In cloud computing, users access cloud-based applications through a web browser while the software and user's data are stored on servers at a remote location. The idea is to share resources to achieve coherence and economies of scale similar to a utility (like the electricity grid) over a network.

These innovations in cloud computing are making our business (drilling software) more mobile and collaborative.

For example, the design and test of the slurry are the integral parts of every cementing job. This process is time-consuming and expensive because of the variability of the conditions between wells. Traditionally, cementing engineers and lab technicians used paper forms to record test results. With the introduction of MS Office Excel, people began to take advantage of electronic filing. This has greatly enhanced the reporting quality and filing. However, the part critically missing with this approach is organizing numerous reports and searching for specific data.

A stand-alone software with database backbone may solve the above problems, but we chose a more advanced approach: a web-based cementing lab database management.  CEMLab, our latest release provides solution to problems many cementing lab manager and technicians face today:

•           Difficulty of designing cement slurries

•           Waste of resources to repeat similar tests

•           Lack of prove while job problems occur

•           Non-standard practices at various labs within a company

Our goal was to make this cementing lab database management system CEMLab the daily platform to design slurry, record and store test results, create lab reports, and perform searches. This integration will free lab managers and technician to focus on their core business.

CEMLab is completely web-based, allows you to login from anywhere. You do not need to download a heavy desktop program, just visit your assigned server site from any computer worldwide.

CEMLab does not force lab staff to abandon their beloved workflow. In fact, features in CEMLab such as user management, job tracking and remote submission of test requests make workflow easier than ever. Workflows will become more streamlined. The search function featuring various and combined criteria is flexible enough to make the time-consuming task easy and simple.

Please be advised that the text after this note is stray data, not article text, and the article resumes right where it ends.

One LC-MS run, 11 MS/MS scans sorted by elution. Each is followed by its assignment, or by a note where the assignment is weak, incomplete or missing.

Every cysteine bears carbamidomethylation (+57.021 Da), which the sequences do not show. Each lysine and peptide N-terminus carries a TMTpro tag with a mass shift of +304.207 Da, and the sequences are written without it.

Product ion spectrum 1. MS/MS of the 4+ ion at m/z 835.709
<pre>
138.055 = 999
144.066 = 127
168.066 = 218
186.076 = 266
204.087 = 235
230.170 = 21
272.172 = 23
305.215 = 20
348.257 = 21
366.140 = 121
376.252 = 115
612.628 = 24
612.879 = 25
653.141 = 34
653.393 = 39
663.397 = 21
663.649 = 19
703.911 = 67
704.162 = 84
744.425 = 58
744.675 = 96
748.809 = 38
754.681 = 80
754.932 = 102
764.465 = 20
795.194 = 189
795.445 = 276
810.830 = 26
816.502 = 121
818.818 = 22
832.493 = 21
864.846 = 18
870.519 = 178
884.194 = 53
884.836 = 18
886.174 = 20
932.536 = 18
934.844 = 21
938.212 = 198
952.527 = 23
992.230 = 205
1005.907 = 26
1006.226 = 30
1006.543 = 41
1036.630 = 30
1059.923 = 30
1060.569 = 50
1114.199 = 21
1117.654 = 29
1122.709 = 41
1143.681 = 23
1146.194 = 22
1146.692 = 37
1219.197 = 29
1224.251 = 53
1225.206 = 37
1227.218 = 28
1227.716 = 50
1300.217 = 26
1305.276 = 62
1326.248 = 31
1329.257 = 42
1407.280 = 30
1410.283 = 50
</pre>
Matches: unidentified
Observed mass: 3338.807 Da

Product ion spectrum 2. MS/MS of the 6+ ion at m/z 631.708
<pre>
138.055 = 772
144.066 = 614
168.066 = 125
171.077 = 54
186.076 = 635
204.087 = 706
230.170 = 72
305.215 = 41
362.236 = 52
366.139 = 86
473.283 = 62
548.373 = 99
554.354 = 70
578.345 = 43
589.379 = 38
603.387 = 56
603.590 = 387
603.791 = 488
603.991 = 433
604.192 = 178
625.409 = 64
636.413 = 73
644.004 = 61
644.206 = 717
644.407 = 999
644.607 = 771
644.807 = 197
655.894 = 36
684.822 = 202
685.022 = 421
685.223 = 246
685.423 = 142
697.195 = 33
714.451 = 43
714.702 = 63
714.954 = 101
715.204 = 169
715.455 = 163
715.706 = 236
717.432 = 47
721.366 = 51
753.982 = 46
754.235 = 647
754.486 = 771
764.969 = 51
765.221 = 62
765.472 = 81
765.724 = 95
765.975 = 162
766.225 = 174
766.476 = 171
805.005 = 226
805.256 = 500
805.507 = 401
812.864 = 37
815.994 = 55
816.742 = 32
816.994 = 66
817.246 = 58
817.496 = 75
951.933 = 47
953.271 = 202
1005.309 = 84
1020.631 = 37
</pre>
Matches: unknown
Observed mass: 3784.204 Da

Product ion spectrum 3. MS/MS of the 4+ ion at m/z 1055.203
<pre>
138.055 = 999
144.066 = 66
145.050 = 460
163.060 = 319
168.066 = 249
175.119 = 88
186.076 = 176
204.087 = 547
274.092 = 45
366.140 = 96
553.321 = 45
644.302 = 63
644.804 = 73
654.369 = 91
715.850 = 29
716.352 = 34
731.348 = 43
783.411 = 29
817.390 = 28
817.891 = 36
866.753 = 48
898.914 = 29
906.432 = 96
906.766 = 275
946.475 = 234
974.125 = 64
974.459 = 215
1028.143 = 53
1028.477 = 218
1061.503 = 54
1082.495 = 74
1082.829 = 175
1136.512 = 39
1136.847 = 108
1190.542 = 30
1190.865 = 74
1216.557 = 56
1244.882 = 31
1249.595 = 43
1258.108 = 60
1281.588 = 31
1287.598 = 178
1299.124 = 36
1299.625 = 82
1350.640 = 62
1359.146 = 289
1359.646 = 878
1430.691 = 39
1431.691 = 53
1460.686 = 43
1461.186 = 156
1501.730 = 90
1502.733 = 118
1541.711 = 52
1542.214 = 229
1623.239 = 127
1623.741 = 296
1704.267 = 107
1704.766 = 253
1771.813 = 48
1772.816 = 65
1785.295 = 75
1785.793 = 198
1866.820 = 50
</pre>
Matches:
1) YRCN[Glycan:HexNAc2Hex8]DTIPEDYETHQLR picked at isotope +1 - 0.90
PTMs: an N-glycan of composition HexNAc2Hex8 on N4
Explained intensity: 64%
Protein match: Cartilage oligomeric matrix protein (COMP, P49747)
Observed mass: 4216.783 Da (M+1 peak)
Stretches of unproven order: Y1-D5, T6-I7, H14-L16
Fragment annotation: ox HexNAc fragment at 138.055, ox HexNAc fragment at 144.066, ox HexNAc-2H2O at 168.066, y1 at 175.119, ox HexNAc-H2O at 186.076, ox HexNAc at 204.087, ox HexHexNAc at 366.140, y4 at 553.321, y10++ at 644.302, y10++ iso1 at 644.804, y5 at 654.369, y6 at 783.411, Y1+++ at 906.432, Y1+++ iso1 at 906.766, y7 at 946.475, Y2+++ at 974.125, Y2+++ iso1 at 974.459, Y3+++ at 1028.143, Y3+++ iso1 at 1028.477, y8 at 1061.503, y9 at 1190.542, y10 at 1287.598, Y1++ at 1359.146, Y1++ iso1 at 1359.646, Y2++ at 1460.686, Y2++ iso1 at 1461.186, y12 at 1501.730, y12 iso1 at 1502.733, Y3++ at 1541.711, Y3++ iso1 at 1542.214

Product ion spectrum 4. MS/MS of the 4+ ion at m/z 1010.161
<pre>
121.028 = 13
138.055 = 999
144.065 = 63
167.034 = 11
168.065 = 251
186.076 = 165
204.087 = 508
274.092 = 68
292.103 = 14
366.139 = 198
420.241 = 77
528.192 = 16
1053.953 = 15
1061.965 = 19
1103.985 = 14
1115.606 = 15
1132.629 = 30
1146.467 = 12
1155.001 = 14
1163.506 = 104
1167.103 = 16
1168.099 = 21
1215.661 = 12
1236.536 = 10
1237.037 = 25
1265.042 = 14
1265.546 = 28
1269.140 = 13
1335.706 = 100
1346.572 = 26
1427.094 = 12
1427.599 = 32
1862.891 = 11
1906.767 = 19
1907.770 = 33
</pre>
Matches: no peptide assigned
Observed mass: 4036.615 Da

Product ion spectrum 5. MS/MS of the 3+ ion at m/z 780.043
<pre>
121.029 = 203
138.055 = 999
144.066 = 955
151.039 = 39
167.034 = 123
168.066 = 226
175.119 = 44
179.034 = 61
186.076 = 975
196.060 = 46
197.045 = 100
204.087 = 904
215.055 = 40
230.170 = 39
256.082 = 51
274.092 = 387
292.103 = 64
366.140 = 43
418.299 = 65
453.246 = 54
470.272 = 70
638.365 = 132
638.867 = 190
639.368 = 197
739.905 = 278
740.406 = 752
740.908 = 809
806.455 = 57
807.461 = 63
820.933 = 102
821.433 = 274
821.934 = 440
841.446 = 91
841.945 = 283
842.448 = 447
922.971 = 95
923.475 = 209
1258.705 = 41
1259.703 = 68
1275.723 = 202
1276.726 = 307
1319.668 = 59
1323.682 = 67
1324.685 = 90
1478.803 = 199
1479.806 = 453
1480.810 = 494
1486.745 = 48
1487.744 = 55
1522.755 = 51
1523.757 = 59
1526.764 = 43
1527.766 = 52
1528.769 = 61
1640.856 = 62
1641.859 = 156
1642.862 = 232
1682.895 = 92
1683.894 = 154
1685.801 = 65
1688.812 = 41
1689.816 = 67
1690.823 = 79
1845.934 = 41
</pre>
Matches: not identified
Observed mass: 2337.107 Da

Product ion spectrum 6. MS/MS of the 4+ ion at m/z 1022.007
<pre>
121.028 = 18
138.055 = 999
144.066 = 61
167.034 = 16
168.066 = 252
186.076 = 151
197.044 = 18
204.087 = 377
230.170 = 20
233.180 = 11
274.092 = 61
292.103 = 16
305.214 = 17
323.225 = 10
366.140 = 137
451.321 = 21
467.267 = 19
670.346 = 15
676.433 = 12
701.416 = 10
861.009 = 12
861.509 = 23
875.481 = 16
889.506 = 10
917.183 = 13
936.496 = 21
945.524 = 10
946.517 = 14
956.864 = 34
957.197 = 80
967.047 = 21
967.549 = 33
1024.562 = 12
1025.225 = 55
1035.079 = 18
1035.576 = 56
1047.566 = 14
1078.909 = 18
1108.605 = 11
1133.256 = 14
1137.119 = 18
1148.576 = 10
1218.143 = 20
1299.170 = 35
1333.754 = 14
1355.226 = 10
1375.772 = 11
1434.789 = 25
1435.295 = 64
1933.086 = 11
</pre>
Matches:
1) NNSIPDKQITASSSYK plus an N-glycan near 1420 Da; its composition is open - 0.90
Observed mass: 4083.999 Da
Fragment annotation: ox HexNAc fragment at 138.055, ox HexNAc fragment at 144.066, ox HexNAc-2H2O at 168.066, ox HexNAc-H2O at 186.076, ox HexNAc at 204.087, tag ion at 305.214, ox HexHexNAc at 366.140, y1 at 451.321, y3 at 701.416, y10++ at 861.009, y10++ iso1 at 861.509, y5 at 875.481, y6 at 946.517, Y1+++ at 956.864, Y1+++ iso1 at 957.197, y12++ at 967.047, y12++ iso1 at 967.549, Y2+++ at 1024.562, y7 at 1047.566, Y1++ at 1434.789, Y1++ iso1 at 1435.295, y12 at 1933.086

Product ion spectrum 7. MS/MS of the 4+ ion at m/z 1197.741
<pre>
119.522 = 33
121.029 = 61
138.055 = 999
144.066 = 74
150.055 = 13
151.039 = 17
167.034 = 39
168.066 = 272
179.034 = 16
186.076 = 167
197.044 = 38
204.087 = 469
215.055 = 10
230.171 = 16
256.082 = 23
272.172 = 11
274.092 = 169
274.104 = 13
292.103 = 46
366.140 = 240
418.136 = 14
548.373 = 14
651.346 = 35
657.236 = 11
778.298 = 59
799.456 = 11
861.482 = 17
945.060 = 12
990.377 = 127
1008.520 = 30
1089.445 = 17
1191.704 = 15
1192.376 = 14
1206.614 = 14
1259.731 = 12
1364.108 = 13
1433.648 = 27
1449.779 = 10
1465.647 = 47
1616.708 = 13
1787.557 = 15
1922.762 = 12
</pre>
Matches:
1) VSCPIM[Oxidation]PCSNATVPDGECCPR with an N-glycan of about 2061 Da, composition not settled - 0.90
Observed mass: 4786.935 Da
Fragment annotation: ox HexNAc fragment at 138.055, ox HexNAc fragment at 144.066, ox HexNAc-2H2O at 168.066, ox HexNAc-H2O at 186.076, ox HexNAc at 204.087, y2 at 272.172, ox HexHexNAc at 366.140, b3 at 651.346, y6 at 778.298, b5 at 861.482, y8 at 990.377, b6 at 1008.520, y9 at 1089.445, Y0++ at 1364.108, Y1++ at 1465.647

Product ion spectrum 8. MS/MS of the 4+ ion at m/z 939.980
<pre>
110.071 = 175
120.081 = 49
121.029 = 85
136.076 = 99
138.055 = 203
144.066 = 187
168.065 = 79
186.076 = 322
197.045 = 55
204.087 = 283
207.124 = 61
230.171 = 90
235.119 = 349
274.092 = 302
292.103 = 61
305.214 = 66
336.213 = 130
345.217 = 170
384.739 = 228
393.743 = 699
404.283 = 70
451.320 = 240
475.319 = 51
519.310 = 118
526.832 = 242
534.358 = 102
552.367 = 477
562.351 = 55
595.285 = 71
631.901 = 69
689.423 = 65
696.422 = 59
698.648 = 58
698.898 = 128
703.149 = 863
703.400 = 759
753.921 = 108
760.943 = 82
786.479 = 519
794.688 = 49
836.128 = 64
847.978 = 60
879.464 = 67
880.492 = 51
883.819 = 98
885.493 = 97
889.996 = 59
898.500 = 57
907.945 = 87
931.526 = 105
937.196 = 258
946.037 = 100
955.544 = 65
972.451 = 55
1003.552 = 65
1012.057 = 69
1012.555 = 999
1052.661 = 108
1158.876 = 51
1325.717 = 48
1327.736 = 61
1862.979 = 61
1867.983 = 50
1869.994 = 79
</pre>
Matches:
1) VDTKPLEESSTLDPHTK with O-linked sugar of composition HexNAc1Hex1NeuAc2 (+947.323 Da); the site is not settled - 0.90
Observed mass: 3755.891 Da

2000 years ago, Chinese philosopher Lao Zi said:”A journey of a thousand miles begins with a single step.” We have taken the first step toward streamlining cement slurry design and testing.  Looking ahead, we are excited to see how this application, the first of its kind, brings happiness to many cementing lab managers and technicians along their journey!


What Can We Do in 3 Minutes?

There are millions of answers to this question. What I want to share with you is a story I learned in Dubai Museum.

At Dubai Creek in the early 20th century, pearl diving was a way to make a living. There were about 300 pearl diving dhows with over 7000 sailors on board. The divers made very deep dives, with only a nose clip, a leather finger protector, a basket made of rope, a stone weighing about 5kg to pull them down and a rope to pull them up again. About 50 dives were made a day, each about 3 minutes long.

There was hard life. The museum display board has the following description summarizing the story: “50 daily dips in the sea, with all their associated difficulties made the joy of returning home more precious than the pearls collected by the captain in his ornate.”


The 3-minute diving made me wonder what we can do in the same period of time.

Cementing engineers can finish a mud displacement operation in a few hours. However, preparing a cementing job takes much longer than that, from slurry design, computer modeling to equipment arrangement. We have developed CEMPRO (mud displacement model) to reduce the time spent on job design stage. With CEMPRO, a cementing engineer can finish a job simulation within 3 minutes if he or she has necessary input data in hand.

Computer simulators like CEMPRO have allowed far better understanding of the cementing job than was previously possible. Many potential problems can be identified prior to the job and appropriate modification can be made.


CEMPRO - Mud displacement model

Computer program such as PVI software have amplified our skill and time so we can finish more tasks, such as completing cementing job modeling in 3 minutes.